I wrote a pretty in-depth look at context and criticism over at Awful Announcing that was published today. Doing interviews is rewarding, but you often wind up with more material than you can use, and it would seem a particular shame to take anyone out of context in a piece about context. It's also a good chance to show those interested just how the sausage gets made. (Hilariously, the origin of that quote itself is in dispute.) Thus, continuing the On The Ground interview series, I'm using this space to post my questions and the full on-the-record responses I received. First up, my interview with Chris Jones of ESPN The Magazine/Esquire, whose comments as relayed in this piece started this whole thing. I first just asked him if there's additional context I should consider. Here's what he had to say.
Glad you're writing a piece about that night. It was fun.
I'd say, first off, make sure you read the rest of the quotes from me in that story. I think I've been really supportive of young writers and have gone out of my way to provide advice and encouragement. I believe that optimism and open-heartedness are important.
That part of the story you're talking about—and that's not a quote; that's in the writer's voice—came after Akil, one of the other panelists, talked about how your "likability" factor will play a big role in how far you go. I was agreeing with him: Journalism is a people business, built in a lot of ways on connections and relationships. You know that. It's important not only to get your job, of course—because so often, you'll get a break because someone else puts in a good word for you, which has been the case with my own career—but it's just as important once you're in this business. At both of my shops, I work closely and usually one-on-one with my editors, and if either one of us was an asshole, it wouldn't work. There has to be trust and faith and all sorts of good things there.
So if I see a young writer talking shit to veterans, about shops, just generally being cynical and miserable, I'll remember that. I'm hardly a gatekeeper, but if someone did ask me what I thought of someone, and I'd seen them acting like an asshole online, I wouldn't recommend them. (I'm not talking about thoughtful criticism here, by the way; I'm talking about being a snarky jerk, purposeless stuff.) Why would I? Who wants to work with assholes? If two writers were of equal ability, I'd pick the nice guy. The vast majority of people would. So my advice at Fast Break was: Don't be a dick. It is a bad career move. Tell me I suck and I'm an idiot and ESPN or Esquire sucks and then ask me for help getting a gig? Not going to happen. Give me a good reason why it should. This seems like common sense to me.
That led to a couple of follow-ups. My questions: 1. You say you're not talking about thoughtful criticism, but being a snarky jerk. Where would you draw the line between those two? 2. Hypothetically, you're hiring someone for an ESPN position. (I know that's not your job; I'm just interested in how you would react here.) Candidates A and B are completely identical in all other respects, but A has written a post criticizing ESPN for handling of a specific media issue (let's say Craig James), while B hasn't said anything on the issue. Assume A's post is not personally rude to anyone and doesn't say "ESPN sucks" as a blanket statement, but questions ESPN's journalistic integrity in this specific matter. Would that make a difference in your hypothetical hire, or are the two candidates still identical? Here are his responses:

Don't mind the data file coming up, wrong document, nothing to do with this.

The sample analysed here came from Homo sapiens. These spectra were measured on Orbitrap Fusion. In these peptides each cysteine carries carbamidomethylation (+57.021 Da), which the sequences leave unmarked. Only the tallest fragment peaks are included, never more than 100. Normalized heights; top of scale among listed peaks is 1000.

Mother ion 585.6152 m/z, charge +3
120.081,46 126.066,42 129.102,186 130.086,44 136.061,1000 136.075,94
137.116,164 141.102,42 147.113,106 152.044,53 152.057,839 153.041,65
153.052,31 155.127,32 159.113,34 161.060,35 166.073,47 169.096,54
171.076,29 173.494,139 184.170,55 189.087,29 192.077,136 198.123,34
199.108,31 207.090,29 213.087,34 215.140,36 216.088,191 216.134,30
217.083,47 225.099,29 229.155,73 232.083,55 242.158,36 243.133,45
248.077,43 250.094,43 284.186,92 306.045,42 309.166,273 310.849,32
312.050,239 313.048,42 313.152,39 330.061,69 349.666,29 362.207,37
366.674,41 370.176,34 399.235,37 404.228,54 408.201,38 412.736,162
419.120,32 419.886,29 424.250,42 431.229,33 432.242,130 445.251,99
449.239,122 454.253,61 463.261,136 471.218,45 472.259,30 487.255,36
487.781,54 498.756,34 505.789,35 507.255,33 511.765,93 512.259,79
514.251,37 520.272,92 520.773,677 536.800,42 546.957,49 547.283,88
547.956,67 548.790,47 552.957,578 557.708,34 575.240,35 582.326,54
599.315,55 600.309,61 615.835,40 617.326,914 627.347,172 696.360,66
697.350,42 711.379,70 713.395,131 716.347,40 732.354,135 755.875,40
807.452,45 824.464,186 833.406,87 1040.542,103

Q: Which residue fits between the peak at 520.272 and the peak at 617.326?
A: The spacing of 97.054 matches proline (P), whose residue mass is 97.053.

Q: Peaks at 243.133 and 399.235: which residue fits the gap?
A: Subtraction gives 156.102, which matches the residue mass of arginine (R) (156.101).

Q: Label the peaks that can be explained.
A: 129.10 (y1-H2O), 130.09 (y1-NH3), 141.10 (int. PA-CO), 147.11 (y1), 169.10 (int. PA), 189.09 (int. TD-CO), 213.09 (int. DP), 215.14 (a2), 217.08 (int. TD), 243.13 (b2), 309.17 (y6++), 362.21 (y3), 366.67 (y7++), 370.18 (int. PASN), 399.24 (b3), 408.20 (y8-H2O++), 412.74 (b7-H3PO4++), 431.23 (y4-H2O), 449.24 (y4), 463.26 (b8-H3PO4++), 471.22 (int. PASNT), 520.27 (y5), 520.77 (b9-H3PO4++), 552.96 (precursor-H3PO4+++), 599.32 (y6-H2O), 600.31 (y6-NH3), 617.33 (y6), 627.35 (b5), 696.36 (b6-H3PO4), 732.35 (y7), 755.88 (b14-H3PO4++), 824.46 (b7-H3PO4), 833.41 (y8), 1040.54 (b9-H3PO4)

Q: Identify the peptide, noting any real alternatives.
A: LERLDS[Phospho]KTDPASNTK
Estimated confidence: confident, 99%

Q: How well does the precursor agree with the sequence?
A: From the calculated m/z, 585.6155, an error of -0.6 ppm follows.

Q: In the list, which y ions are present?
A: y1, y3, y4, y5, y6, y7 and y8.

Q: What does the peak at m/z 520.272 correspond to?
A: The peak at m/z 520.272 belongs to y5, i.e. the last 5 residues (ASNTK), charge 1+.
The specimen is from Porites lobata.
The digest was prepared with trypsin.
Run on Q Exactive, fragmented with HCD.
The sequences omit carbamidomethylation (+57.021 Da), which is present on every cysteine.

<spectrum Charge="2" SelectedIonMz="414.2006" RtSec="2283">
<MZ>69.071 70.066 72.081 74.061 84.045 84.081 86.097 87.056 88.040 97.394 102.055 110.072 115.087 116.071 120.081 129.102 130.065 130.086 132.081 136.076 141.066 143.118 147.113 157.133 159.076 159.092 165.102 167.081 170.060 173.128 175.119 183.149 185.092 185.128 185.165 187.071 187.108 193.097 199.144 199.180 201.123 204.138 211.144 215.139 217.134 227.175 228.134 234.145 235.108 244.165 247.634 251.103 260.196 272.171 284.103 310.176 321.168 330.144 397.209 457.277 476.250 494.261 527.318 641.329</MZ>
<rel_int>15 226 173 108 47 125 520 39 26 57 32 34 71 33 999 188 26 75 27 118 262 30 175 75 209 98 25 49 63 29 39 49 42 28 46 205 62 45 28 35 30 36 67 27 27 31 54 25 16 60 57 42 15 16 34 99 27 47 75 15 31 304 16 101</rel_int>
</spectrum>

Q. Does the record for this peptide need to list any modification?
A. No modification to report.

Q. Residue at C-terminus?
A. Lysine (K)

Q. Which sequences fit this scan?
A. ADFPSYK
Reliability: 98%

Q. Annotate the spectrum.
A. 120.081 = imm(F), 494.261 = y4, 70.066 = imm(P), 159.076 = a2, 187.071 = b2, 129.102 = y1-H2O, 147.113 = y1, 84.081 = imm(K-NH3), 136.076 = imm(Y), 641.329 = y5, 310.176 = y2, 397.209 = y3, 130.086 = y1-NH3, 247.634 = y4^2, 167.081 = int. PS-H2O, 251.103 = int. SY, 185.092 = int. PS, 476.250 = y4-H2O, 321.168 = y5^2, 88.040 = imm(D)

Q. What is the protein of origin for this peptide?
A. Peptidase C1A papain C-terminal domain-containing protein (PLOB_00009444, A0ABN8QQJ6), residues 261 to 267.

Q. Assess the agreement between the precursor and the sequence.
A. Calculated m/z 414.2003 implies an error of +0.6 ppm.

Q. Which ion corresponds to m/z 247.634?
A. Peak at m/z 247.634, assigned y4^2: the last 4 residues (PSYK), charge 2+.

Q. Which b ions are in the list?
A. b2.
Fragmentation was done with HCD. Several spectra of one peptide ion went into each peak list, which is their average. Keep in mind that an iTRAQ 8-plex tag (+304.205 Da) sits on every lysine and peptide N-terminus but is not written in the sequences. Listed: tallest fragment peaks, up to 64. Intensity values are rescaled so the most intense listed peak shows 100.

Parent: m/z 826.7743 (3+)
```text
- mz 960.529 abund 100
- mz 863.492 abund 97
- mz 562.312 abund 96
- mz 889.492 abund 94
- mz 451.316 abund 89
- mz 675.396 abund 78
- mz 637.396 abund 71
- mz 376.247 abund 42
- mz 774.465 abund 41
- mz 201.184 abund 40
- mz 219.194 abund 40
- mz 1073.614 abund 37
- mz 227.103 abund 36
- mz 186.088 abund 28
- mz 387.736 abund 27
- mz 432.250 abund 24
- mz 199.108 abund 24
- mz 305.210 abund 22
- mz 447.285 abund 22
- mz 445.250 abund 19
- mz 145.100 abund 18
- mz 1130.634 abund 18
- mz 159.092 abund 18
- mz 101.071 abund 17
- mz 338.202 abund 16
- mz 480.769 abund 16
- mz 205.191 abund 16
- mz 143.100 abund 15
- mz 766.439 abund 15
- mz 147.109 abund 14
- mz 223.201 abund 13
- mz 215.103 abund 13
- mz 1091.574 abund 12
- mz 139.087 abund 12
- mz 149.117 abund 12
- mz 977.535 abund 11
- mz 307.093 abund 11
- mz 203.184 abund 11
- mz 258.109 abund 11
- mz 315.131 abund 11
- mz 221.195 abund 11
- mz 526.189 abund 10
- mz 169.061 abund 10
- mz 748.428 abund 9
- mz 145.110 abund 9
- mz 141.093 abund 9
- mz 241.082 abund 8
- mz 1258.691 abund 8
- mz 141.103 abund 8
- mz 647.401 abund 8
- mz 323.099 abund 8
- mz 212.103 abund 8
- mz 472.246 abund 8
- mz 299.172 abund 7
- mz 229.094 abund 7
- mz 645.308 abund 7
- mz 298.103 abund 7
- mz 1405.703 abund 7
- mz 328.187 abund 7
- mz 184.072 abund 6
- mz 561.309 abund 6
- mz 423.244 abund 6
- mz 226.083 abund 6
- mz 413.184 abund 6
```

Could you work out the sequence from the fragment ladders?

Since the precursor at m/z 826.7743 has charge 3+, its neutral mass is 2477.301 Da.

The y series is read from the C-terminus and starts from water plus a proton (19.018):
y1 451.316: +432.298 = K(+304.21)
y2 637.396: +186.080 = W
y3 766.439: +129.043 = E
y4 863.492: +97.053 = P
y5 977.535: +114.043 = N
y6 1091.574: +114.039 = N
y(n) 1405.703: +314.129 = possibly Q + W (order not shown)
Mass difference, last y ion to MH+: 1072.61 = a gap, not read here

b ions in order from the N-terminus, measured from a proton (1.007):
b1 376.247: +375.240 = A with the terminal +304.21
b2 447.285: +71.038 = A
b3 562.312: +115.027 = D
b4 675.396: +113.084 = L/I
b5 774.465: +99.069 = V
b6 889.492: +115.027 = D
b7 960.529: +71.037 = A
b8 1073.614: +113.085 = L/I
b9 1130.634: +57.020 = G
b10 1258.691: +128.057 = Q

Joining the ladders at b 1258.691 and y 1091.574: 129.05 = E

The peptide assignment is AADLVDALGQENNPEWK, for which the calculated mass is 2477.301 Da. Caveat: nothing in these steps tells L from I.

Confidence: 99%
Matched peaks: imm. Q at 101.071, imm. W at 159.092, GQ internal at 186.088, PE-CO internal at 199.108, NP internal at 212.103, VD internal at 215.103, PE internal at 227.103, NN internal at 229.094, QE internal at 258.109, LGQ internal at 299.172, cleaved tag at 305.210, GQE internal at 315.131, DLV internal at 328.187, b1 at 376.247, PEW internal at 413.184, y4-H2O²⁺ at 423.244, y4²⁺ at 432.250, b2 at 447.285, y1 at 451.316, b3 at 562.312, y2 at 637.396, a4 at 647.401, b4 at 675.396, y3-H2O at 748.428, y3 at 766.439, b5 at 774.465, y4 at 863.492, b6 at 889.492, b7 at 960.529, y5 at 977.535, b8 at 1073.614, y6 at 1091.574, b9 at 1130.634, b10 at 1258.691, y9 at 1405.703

1. This is a hard question. It's a bit like the old line about pornography: I know it when I see it. I'll give you an example of what I would consider constructive. If someone asked me why I started a story a particular way—did I consider a different beginning, perhaps this part of the story or that one? Maybe that would have been better? I'd have no problem with that. In fact, I'd be impressed by that, because I love talking about writing and because it shows thought and care. Snark would be something like, I thought that story sucked, beginning was zzzzzzz, tl;dr. (tl;dr, for me... You might as well put on a dunce cap.) I'm not saying AT ALL that writers shouldn't question other writers. But there's a way to do it that's positive. For me, again, it comes down to thought and care. You can see that in a story, right, when a writer has made careful choices and has thought about what he's doing? I can see the same thing in criticism. Carelessness, mindlessness, is an epidemic. It is a huge red flag for me.
2. Again, for me—and you're right, this would never happen; I've never hired anyone—but again it comes down to tone. Is the criticism thoughtful and fair and constructive? No problem. In fact, could be a positive. Is it mean and useless and destructive? Problem.
This stuff is important to me, because I'm pretty passionate about young writers and the choices they make. I see too often young writers making dumb, possibly career-altering mistakes for no good reason—slagging future potential employers for a fist bump from their bros. If that's what's important to you, then you're not my kind of writer. It's like the difference between an artist and a vandal. In addition to care, purpose is what matters to me. Are your intentions good or bad? That matters a lot to me.
Thanks to Chris for answering the questions here. You can read my full thoughts on the situation here and follow Chris on Twitter here.